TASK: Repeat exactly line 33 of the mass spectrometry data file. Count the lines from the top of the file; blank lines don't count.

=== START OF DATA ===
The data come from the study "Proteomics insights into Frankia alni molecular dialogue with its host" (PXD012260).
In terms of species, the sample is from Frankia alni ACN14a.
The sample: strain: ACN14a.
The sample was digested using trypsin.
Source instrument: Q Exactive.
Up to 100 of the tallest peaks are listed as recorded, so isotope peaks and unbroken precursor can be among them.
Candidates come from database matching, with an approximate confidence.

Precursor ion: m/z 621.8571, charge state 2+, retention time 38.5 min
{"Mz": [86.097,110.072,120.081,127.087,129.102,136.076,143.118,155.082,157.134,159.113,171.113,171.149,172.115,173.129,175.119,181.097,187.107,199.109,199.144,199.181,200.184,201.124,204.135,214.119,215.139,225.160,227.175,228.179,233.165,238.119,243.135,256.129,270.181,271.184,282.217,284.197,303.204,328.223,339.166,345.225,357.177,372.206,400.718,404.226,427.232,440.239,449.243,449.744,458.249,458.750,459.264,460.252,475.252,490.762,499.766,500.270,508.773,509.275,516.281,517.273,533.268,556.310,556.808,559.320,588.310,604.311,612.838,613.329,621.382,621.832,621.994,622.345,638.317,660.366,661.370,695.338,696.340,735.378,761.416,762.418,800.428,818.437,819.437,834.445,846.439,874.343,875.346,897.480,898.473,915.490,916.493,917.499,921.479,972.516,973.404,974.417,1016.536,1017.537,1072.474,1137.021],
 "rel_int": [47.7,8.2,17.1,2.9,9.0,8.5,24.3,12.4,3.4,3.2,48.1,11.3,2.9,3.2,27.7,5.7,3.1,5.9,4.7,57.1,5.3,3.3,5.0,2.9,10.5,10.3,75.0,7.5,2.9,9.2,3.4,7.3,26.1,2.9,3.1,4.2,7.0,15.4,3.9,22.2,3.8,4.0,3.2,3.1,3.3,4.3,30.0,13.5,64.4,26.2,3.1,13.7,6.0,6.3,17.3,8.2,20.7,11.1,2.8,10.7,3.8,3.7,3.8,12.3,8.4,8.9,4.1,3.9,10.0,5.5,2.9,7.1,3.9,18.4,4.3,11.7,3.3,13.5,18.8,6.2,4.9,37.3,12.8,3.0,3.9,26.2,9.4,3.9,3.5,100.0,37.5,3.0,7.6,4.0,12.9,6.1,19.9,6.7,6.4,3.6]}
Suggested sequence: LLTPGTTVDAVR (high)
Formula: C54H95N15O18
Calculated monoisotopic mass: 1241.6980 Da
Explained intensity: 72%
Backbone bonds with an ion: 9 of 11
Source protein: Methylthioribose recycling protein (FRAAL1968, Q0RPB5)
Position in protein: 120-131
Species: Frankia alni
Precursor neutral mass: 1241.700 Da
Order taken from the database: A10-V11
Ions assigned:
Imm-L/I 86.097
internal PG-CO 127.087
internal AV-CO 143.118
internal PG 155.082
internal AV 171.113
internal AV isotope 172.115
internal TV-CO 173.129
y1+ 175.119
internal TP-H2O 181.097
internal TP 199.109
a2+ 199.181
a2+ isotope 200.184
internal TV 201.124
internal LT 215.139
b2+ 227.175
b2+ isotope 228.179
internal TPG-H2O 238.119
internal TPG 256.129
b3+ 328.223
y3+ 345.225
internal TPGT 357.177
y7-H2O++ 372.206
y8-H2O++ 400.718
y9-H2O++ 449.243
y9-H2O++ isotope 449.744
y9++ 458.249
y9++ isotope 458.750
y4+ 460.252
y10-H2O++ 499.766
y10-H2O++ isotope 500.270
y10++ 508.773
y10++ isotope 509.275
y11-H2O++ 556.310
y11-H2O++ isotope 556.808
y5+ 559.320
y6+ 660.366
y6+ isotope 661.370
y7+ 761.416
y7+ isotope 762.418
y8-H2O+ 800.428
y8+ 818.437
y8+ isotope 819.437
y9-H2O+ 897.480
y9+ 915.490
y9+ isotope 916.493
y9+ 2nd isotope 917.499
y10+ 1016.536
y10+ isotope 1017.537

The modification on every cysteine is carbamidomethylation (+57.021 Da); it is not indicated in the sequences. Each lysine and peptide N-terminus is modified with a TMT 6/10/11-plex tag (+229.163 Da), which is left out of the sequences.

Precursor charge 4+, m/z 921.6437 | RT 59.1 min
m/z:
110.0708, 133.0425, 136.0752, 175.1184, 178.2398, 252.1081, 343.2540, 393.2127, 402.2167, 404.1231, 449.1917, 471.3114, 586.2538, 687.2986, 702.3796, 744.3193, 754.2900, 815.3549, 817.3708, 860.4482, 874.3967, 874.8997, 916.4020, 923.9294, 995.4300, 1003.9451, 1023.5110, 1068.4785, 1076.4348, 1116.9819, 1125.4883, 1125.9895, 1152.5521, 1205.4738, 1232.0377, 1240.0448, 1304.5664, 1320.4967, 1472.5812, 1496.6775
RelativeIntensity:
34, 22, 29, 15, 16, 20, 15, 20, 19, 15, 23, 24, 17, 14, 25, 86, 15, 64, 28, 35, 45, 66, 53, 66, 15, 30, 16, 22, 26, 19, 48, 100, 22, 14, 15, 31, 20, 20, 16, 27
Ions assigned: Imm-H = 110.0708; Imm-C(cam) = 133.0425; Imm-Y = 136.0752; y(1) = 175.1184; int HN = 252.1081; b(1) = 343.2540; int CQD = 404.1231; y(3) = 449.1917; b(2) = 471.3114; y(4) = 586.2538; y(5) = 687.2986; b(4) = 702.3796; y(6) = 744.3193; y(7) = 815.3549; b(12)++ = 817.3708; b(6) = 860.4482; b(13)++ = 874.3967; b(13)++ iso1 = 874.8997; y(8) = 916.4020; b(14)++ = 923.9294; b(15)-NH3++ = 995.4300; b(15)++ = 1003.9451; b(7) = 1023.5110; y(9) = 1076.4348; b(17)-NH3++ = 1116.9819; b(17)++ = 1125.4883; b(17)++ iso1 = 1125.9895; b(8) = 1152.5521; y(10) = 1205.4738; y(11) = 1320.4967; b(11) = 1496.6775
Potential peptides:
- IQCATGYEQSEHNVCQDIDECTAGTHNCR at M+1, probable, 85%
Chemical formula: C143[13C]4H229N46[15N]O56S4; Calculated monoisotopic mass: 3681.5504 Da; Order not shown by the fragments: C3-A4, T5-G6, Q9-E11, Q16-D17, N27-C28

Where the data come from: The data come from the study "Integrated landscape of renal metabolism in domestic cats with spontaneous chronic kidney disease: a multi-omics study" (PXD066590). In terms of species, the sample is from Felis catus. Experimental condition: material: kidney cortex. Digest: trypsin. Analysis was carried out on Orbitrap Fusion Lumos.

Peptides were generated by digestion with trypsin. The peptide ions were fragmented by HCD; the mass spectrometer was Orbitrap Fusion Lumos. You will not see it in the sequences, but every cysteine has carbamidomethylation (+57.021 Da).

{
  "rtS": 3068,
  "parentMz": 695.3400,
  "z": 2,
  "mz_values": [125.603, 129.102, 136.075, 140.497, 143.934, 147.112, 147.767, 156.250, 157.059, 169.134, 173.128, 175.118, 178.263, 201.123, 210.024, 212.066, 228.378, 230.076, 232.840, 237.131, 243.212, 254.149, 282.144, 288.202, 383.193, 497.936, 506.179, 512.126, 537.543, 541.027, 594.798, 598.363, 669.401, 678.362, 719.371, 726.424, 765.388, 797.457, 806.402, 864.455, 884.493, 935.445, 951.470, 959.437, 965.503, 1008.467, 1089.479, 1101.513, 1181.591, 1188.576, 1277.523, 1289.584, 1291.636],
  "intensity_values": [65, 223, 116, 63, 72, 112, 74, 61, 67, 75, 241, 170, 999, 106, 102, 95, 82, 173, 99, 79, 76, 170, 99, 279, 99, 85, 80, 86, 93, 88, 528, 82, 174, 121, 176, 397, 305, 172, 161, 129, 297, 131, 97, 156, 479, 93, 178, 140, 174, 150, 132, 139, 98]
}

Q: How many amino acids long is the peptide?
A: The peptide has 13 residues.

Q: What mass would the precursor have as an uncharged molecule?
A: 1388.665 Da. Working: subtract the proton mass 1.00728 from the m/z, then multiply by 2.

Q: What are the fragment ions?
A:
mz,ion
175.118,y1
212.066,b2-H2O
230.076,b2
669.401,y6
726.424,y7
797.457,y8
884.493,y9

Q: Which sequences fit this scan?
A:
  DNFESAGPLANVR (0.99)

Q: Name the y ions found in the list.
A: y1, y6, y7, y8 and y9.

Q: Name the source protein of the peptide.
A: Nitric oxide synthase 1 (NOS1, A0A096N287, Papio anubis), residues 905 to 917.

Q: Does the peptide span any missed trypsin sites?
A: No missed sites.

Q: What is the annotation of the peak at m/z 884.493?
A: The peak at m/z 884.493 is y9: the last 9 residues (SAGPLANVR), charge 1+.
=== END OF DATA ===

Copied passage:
a2+ isotope 200.184